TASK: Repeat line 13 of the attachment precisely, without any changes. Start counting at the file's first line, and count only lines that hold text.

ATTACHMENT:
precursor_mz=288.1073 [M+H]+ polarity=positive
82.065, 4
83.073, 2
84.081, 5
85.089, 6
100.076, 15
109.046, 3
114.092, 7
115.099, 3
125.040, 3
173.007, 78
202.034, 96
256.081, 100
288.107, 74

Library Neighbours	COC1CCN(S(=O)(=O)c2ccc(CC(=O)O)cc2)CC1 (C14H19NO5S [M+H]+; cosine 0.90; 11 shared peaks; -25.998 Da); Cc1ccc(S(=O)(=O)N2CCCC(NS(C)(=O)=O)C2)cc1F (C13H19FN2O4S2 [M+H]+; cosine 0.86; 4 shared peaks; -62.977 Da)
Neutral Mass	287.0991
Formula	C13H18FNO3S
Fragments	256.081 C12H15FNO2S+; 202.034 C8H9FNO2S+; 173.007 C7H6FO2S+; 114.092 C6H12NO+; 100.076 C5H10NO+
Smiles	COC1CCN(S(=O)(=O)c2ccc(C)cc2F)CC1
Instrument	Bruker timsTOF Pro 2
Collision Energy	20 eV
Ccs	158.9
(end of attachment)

256.081, 100